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Rep. Duncan Hunter’s Wife, Margaret, Changes Plea In Corruption Case And More Local News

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Margaret Hunter, who was co-indicted on corruption charges last year, has agreed to change her plea and is scheduled to appear in federal court Thursday. Plus, KPBS travels to El Paso to talk with U.S. Army leaders who are running operations at the border from Texas to California; and the California Democratic Party is thinking of using people living in the country illegally as delegates.

Show transcript

Speaker 1: 00:01 It's Thursday, June 13th I'm Andrew Bowen and you're listening to San Diego and news matters coming up. A big update in the case against Congressman Duncan Hunter over campaign finance violations and US troops are at the southern border. We are not taught to engage in this particular mission, said we want to deescalate every situation that we come in contact with. KPBS went to Texas to check in on how president Trump's military action is effecting illegal immigration or on that story right after the break,

Speaker 1: 00:33 a big changes coming into the campaign finance violation case against the wife of Congressman Duncan Hunter Kpbs reporter John Carroll says, Margaret Hunter is going to change your plea in court today. Last year, Margaret Hunter joined her husband, Congressman Duncan Hunter in pleading not guilty to allegations of campaign finance violations, but a filing in federal court Wednesday indicates that Mrs. Hunter will change her plea on Thursday. Last year, the couple was charged with misusing $250,000 in campaign donations for personal expenses. Congressman Hunter's attorney says the change in Mrs Hunters plea doesn't change anything in the case against Mr. Hunter. There's no word on whether the congressman might be changing his plea as well. A call to Margaret hunters lawyer for comment was not returned. John Carroll KPBS news is San Diego on the path to greater health, wealth, comfort and yeah, sustainability. The nonprofit institute at USD just released its findings as KPBS. Is Maya true? He explains

Speaker 2: 01:37 the 2019 San Diego regional quality of life dashboard measures environmental and economic factors in the county when compared to previous years, certain benchmarks can get a thumbs up. Electricity use has decreased while employment and entrepreneurship has increased. The dashboard gave a thumbs down to housing, traffic and water use, which has increased since the state wide. Water restrictions were lifted in 2017 Christiana did. Benedict is director of Environmental Leadership Initiatives at the nonprofit institute at USD. We face environmental challenges that threaten our quality of life. The equinox project is important because it provides data and information, highlights regional leadership and solutions. The first quality of Life Dashboard was released in 2010 the goal of sharing the data is to inform the public as well as decision makers responsible for creating solutions to regional challenges. Maya triple C K PBS news.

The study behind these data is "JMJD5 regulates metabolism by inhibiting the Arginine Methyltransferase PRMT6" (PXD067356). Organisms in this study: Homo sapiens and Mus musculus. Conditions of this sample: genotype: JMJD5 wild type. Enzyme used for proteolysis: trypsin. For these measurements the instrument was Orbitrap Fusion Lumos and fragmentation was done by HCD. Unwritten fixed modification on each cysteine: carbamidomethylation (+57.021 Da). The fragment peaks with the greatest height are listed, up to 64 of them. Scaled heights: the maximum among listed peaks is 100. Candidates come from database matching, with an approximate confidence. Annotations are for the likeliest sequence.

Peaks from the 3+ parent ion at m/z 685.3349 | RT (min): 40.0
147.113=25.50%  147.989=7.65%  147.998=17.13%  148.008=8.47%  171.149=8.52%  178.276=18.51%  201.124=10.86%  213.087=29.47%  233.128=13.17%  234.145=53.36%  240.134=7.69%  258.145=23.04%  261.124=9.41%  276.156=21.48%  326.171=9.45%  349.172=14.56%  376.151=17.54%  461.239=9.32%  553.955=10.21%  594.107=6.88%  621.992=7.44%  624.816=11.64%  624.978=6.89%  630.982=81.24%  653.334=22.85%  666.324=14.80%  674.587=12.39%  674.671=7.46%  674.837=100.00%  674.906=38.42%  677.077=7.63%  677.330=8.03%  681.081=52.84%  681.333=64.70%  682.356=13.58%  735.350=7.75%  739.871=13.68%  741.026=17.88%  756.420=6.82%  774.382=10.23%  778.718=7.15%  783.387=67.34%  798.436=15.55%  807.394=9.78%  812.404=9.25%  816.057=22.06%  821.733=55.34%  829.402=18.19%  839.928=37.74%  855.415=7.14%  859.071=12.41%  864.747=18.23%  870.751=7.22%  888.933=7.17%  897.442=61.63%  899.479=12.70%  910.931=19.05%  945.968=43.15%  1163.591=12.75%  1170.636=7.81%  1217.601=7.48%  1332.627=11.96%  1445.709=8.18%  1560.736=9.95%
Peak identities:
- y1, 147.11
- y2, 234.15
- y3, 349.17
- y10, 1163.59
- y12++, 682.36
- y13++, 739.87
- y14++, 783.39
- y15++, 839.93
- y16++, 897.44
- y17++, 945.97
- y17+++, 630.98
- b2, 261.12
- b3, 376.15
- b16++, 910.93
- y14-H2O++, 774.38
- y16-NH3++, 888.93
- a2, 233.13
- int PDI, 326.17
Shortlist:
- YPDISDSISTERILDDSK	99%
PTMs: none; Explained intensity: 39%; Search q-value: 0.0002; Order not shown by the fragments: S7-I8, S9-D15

Speaker 1: 02:32 In 1971 shaft announced a new kind of black screen icon. Holiday would tried to build on the shaft name in 2000 with Samuel L. Jackson playing shafts. Nephew KPBS film critic Beth Armando says Jackson is back with yet another incarnation of the New York private detective. The fact that John Singleton's 2000 films shaft failed to capture any groundbreaking vibe of Gordon parks. Original film was sadly disappointing considering

Speaker 3: 03:00 the promise of singletons debut film Boyz in the hood. Now, Tim Story, a lesser director than both singleton and parks has found success in reinventing shaft in a more comedic vein with the introduction of a third generation of John Shaft. I'm looking for a WHO, who's asking John? Chef junior is your son? My son junior. The film has some funny dialogue as well as great chemistry between the original shaft. Richard Roundtree, Samuel L. Jackson as his son and Jesse Ti. Usher is Jr. It's better than singletons formulaic thriller, but still doesn't compare to the landmark 1971 film. This latest Schaff never quite figures out how to view its blaxploitation roots in an era of millennials and political correctness, but it does have some fun trying. Fuck Amando KPBS PBS News,

Speaker 1: 03:55 California's Department of Justice is preparing to take over the database that tracks potential gang members. Some civil rights groups say the move could perpetuate biased policing capitol public radio. Scott Rod has the story. Local law enforcement agencies ran the database known as cal gang for more than two decades, but in 2016 the state auditor found issues with how those agencies collected and use the information. Now the Department of Justice will run the program. They declined an interview request, but the proposal includes more rigorous vetting for who ends up in cal gang. [inaudible] Arulanantham with the ACL. Ou says it doesn't do enough to avoid biased policing in potential civil rights violations.

Speaker 4: 04:36 The criteria for inclusion in the database or actually so overbroad that they will sweep up and collect the information of people of color, not based on any connection to gang activity or criminal activity, but simply because they live in a certain neighborhood. The Department of Justice